VATICAN CITY, DEC. 3, 2010 (Zenit.org).- Anyone who loves God is impelled to become in some sense a theologian, says Benedict XVI.
The Pope made this reflection today when he addressed members of the International Theological Commission at the close of the commission’s plenary assembly.
The scholars had considered three issues: theology and its methodology; the question of the one God in relation to the three monotheistic religions; and the integration of the social doctrine of the Church in the wider context of Christian doctrine.
The Holy Father offered reflections related to these themes. He affirmed, “Whoever has discovered in Christ the love of God, infused by the Holy Spirit in our hearts, wishes to know better the one who loves him and whom he loves. Knowledge and love sustain one another in turn. As the Fathers of the Church affirmed, whoever loves God is impelled to become, in a certain sense, a theologian, one who speaks with God, who thinks of God and seeks to think with God.”
Theologians by profession, then, “able to study God himself” and “to be able to speak with him” have “a great privilege.”
The Pontiff said that receiving “this Logos — this divine thought — is in the end also a contribution to peace in the world. In fact, to know God in his true nature is also the sure way to ensure peace.”
He also reflected how knowledge of God is “organized systematically.”
“However,” the Pope continued, “no theological system can subsist if it is not permeated by the love of its divine ‘Object,’ which in theology must necessarily be ‘Subject,’ who speaks to us and with whom we are in a relationship of love. Thus theology must always be nourished by dialogue with the divine Logos, Creator and Redeemer. Moreover, no theology is such if it is not integrated in the life and reflection of the Church through time and space. Yes, it is true that, to be scientific, theology must argue in a rational way, but it must also be faithful to the nature of the ecclesial faith; centered on God, rooted in prayer, in communion with the other disciples of the Lord guaranteed by communion with the Successor of Peter and the whole episcopal college.”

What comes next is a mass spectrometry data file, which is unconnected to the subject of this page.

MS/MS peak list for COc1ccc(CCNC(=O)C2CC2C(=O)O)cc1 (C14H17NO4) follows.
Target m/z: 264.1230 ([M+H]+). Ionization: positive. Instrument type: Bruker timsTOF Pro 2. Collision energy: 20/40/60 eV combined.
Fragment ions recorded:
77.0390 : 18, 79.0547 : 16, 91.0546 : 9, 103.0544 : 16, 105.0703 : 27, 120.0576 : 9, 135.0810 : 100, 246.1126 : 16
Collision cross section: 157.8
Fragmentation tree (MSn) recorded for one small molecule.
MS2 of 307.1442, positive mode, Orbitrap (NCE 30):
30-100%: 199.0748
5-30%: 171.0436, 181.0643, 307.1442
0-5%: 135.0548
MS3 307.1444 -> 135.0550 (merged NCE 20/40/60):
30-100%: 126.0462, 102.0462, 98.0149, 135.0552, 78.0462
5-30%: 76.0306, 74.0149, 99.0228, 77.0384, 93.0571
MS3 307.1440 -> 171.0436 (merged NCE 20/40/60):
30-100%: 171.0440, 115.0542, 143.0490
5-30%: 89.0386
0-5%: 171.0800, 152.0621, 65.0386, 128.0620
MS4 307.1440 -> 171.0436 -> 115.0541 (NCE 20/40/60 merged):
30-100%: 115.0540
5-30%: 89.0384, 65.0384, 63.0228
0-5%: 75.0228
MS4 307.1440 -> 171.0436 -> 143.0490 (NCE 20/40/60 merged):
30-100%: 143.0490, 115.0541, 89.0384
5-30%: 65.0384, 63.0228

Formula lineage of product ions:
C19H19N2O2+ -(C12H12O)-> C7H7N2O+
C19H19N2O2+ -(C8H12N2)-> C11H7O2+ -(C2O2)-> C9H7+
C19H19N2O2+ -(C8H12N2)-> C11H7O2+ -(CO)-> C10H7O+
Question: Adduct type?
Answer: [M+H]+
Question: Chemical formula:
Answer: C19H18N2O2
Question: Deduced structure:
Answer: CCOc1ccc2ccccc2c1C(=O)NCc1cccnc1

Benedict XVI spoke of theology as an aid in purifying human reason, “freeing it from certain prejudices and ideas that can exercise a strong influence on the thought of every age.”
And he reflected on theology as a link in the chain of Christian tradition.
“Rooted in sacred Scripture, read with the fathers and doctors, theology can be school of sanctity, as attested by Blessed John Henry Newman,” he said. “To discover the permanent value of the richness transmitted from the past is no small contribution of theology to the concert of the sciences.”
The Holy Father noted how theology spurs its practitioners to charity.
“Christ died for all, though not all know it and accept it,” he said. “Having received the love of God, how can we not love those for whom Christ gave his live? […] Contemplation of the revealed God and charity for our neighbor cannot be separated, even if they are lived according to different charisms. In a world that often appreciates many gifts of Christianity — as, for example, the idea of democratic equality — without understanding the roots of its ideals, it is particularly important to show that the fruits die if the roots of the tree are severed. Indeed there is no justice without truth, and justice does not develop fully if its horizon is limited to the material world. For us Christians social solidarity always has a perspective of eternity.”
The Pope concluded with a reflection on the union “that must reign” between theologians and pastors.
“One cannot be a theologian in solitude,” he said. “Theologians have need of the ministry of the pastors of the Church, as the magisterium has need of theologians who thoroughly fulfill their service, with all the ascesis which that implies.”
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